We have previously covered extension tubes, but there is another option that uses the same principle.
Here we will show you how you can use a macro bellows for extreme macro photography.
[ExpertPhotography is supported by readers. Product links on ExpertPhotography are referral links. If you use one of these and buy something, we make a little bit of money. Need more info? See how it all works here.]
What Is a Macro Bellows?
A bellows is a flexible extension mechanism between the camera and the lens, much like an accordion.
Back in the old days, photographers used them for focusing.
In today’s camera setups, focusing is achieved by moving specific lens elements, and not by moving the entire lens.
A bellows can help with focusing closer, bringing the subjects to life-size magnification and beyond. It is commonly used for macro photography.
Pros and Cons of a Bellows Compared to Extension Tubes
You might recognise that extension tubes work similarly. You place them between the camera and the lens, and by increasing the distance, they increase magnification.
So why choose one over the other?
Advantages of a Macro Bellows
A macro bellows is flexible. Extension tubes have fixed lengths. For instance, my Soligor tubes are 12mm, 25mm, and 36mm. Of course, you can combine them, but that involves disassembling and reassembling the setup.
A bellows is smoothly controllable throughout its range. It allows for gentle focusing just by turning the knob.
Bellows are long. Unlike the 70mm-ish total limit of extension tubes, the bellows I use extends to 150mm.
Bellows are also directly mountable to a tripod, which means I can lock the bellows to the tripod plate. I can also add other gear onto either end. If I want to switch cameras, or include tubes, I don’t have to remove the whole thing from the tripod.
In this setup, I attached the lens to the front mount of the bellows and added extra tubes between the bellows and the camera.
Disadvantages of a Macro Bellows vs Extension Tubes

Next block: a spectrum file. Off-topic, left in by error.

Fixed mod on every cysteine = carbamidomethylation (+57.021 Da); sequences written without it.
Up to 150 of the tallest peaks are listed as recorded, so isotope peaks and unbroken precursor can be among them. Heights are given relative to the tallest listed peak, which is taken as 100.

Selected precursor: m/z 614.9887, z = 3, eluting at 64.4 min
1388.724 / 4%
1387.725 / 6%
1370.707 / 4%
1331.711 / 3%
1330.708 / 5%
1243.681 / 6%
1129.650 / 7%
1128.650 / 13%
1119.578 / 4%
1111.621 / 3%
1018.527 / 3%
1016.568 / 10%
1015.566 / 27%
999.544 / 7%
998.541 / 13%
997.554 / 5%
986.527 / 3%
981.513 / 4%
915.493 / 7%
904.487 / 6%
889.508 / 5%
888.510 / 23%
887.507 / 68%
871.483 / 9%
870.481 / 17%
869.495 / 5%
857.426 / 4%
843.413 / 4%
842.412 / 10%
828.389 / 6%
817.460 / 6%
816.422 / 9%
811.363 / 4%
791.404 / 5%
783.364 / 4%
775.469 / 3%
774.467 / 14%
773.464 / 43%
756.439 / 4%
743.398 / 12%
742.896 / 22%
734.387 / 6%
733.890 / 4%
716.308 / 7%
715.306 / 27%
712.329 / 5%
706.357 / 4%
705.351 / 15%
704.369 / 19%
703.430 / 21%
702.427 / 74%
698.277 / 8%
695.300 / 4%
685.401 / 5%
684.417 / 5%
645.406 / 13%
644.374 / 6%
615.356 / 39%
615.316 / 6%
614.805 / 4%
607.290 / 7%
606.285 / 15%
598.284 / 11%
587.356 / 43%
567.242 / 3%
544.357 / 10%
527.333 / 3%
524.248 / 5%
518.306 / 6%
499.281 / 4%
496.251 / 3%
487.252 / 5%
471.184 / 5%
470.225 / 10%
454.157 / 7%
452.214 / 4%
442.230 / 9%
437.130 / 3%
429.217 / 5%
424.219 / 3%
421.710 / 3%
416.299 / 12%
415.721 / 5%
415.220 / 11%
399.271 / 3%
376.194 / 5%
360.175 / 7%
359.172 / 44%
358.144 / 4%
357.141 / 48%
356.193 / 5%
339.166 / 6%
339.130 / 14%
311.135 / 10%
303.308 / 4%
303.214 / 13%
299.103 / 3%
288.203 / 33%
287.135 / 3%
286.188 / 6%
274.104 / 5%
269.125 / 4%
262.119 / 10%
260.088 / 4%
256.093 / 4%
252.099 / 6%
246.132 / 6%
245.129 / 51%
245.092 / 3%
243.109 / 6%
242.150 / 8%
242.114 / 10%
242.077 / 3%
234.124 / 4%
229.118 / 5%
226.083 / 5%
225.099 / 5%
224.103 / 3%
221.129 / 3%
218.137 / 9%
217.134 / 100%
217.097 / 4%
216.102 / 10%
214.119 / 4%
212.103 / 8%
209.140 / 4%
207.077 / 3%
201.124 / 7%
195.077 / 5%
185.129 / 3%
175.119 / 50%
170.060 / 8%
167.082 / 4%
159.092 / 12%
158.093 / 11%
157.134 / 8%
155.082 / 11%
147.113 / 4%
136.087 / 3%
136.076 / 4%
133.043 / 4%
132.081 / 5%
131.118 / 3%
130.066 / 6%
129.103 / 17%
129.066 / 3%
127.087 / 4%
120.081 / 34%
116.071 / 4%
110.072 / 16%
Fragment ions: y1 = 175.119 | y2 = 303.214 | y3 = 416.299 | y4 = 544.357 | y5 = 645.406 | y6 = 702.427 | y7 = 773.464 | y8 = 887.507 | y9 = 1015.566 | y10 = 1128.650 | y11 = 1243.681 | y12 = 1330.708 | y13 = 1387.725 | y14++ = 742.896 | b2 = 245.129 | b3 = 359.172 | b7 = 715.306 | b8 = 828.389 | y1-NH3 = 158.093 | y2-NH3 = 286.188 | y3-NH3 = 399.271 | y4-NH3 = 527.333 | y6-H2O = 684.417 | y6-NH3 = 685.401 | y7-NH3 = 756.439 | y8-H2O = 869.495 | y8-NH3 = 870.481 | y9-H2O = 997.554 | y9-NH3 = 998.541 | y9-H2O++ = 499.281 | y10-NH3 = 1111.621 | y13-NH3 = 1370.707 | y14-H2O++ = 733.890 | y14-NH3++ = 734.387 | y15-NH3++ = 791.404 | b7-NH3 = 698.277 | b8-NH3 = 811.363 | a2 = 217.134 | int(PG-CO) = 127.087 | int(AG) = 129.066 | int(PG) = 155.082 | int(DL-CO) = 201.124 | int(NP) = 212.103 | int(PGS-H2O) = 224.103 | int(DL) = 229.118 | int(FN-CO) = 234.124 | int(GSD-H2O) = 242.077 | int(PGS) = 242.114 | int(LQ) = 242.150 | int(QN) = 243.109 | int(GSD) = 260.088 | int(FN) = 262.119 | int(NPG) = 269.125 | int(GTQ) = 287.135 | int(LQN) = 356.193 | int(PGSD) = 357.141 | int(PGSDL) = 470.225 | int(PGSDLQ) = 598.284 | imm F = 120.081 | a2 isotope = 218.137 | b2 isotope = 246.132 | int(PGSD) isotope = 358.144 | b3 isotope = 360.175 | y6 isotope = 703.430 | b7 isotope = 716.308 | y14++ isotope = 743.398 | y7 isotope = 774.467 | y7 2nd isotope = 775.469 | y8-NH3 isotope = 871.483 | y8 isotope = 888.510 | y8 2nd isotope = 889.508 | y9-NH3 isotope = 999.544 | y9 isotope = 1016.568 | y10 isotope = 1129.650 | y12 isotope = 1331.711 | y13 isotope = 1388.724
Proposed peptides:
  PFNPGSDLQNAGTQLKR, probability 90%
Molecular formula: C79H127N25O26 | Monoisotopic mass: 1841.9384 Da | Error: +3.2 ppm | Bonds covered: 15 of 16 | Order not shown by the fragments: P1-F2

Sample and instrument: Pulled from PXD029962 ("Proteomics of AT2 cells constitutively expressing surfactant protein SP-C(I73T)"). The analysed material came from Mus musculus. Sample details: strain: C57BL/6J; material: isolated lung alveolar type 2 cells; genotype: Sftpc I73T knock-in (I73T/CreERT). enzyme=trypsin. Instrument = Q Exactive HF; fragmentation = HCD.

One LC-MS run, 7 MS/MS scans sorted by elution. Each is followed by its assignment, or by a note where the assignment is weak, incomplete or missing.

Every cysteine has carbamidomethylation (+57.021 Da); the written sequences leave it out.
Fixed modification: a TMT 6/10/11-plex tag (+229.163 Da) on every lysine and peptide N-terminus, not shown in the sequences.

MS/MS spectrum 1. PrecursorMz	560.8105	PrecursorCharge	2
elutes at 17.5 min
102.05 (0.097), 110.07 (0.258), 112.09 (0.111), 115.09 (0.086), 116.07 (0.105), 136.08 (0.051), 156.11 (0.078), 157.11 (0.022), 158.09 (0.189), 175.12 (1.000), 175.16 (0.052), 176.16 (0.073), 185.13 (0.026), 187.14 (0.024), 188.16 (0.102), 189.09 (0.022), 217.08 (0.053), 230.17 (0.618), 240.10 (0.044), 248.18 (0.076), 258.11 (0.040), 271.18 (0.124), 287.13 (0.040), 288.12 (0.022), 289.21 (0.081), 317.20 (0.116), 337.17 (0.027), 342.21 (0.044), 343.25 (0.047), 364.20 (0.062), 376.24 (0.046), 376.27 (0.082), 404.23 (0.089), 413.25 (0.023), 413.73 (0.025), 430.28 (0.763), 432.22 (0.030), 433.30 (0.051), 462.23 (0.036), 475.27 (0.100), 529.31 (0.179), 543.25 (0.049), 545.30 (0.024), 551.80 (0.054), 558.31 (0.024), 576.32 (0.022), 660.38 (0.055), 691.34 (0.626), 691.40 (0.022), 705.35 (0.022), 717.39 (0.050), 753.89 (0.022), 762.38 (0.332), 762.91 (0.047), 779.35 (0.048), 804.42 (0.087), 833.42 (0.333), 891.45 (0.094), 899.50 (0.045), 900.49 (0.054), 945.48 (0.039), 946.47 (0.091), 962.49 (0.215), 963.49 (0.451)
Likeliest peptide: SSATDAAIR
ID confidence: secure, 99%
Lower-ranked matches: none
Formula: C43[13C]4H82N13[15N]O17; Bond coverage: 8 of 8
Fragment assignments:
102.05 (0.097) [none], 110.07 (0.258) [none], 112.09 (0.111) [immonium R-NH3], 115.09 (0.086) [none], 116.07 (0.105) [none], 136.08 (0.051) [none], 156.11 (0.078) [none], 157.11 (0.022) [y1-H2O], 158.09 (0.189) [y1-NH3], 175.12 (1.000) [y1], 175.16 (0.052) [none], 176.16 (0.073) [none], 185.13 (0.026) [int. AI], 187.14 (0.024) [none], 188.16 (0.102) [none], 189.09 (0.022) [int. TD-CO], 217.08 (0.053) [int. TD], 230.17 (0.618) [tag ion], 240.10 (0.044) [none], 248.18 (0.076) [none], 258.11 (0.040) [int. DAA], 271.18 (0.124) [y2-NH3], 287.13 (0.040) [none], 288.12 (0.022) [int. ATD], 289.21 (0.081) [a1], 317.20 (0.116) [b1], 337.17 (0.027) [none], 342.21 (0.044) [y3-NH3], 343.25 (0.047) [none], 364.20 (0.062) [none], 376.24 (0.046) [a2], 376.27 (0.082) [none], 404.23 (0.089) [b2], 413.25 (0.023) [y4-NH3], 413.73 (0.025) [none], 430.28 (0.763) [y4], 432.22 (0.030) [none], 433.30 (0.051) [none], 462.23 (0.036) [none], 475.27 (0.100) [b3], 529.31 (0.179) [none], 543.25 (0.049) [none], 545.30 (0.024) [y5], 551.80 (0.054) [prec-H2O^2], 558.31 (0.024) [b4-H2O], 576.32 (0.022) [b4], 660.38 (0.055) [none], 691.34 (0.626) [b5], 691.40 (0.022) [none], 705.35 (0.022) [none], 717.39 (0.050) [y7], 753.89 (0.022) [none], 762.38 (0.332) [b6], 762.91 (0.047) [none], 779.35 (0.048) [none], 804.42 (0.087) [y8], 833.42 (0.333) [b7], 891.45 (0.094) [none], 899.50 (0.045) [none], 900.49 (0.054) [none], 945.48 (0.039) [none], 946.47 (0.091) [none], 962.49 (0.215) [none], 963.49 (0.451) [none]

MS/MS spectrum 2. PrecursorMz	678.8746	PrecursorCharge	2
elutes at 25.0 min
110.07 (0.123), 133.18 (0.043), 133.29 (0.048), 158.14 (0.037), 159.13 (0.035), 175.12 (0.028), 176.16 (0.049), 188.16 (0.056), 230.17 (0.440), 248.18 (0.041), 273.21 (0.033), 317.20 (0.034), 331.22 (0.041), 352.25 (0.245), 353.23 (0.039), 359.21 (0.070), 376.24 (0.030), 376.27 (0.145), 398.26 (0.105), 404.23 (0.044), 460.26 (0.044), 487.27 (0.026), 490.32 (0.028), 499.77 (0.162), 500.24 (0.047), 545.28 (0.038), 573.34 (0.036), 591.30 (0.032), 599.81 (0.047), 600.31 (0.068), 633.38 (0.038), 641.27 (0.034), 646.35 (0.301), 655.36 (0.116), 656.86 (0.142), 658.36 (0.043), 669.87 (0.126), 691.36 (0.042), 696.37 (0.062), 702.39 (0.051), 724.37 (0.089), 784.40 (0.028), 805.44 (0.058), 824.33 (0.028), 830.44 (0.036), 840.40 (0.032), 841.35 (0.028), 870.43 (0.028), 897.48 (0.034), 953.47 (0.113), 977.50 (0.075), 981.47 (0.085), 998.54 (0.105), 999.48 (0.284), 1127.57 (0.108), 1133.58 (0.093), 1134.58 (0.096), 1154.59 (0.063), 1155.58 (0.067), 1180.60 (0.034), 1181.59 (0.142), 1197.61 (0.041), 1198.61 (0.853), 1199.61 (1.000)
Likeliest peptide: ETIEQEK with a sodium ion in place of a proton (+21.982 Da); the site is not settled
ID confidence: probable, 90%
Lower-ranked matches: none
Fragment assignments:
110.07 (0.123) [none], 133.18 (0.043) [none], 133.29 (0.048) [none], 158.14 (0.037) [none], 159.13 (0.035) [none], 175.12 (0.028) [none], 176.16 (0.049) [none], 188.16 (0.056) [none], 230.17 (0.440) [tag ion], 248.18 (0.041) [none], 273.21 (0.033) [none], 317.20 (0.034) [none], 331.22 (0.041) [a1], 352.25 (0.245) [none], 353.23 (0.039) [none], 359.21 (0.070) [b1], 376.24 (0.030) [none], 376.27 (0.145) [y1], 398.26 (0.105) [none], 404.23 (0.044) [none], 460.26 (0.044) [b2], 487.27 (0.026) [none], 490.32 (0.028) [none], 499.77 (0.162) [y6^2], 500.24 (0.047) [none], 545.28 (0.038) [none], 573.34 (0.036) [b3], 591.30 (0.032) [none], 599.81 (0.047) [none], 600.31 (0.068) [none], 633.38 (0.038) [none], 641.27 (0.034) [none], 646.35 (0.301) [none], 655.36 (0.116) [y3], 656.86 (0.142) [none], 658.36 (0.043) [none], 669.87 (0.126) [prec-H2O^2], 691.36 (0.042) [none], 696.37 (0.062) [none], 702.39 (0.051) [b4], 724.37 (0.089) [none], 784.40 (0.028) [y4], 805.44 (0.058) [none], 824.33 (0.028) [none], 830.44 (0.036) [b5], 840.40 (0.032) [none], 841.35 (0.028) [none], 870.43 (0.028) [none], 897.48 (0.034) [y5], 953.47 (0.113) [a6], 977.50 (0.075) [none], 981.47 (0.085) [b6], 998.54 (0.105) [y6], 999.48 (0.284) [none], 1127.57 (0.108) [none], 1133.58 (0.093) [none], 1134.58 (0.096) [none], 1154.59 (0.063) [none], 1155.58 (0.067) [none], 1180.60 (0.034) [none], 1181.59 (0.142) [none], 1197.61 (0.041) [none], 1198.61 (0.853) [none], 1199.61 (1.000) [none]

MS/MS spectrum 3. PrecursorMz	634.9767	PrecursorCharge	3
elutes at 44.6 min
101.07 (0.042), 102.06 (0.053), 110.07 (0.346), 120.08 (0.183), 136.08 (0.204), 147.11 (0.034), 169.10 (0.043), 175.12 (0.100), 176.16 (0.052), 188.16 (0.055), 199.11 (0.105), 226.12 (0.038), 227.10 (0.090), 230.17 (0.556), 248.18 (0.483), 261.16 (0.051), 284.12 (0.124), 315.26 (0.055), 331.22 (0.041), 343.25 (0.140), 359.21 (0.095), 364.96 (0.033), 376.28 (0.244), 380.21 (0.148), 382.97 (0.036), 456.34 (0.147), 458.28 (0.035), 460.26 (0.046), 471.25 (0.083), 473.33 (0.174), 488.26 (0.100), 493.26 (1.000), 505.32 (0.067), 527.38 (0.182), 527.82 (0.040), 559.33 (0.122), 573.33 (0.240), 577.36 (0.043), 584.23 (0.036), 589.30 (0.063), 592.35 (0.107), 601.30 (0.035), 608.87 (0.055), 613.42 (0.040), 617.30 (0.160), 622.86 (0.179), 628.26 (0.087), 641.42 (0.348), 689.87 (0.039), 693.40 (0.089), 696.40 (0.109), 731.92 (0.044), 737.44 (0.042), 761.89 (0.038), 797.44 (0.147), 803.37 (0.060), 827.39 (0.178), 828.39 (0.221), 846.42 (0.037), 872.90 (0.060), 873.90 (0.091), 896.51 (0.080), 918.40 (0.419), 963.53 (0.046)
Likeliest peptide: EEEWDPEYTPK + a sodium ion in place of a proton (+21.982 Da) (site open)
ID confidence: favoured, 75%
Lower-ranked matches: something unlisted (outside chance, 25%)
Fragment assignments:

It’s not all roses, though.
First, I struggled to find a bellows that transmits electronic signals, even though it’s not physically impossible (it could be done with a separate cord).
This means that not only will the lens lack autofocus. More importantly, it will also lack aperture controls.
To set the desired aperture on an electronically controlled lens, you have to press the DoF preview button on the camera while removing the lens. The aperture is locked in its set position until you reconnect the lens to the camera body. This process is meticulous and impractical.
For this reason, I recommend using a bellows only with fully manual lenses. On the second image below, I attached a vintage Takumar 50mm f/1.4 lens to the bellows. I stopped it down to f/11 though, to get acceptably sharp results.
Second, they are only practical for lighter gear. You’d have to pay a very hefty price for a bellows that can steadily hold the setup I attached to it below.
The weight of a Canon 100mm macro lens is too much, and so is the weight of the 5D MkIII on the other side. You can see it slightly bending:
I found it much more feasible to use the Takumar lens with the 1300D camera; this kit measures only half in weight.
How to Calculate Extreme Close Up Magnification With a Bellows
You can use the same math as with extension tubes to calculate the magnification of your setup.
You can calculate with this formula:
New Magnification = nM
Original Magnification of Lens = M
Total Extension = T (in mm)
Focal Length of Lens = F (in mm)
nM = M + T/F
I’m using the 50mm Takumar prime and the bellows extended to its maximum of 150mm. Let’s see the calculation:
nM = 0.15 + 150 / 50
nM = 3.15
So, I’ve got a 3.15x magnification ratio with this simple and cheap setup. Here’s how a leaf looks like from very close.
And this is with the bellows extended only to 40mm.
For Canon EF mount, I recommend the Fotodiox bellows. It’s better built than most of the competition, but don’t attach heavy equipment to it on its own.
If you want to use weightier gear, consider getting a long plate for your tripod. It will help stabilize the bellows.
This one is primarily for Arca-type tripod heads, but you can screw it onto any other head, too. It helped me keeping the 5D MkIII and the 100mm macro lens steady.
Although it has limitations, a bellows is a powerful tool to create extreme macro images.
If you have good-quality old lenses, it might be the perfect opportunity to revive them.
Never hesitate to experiment, macro photography is an excellent field to explore!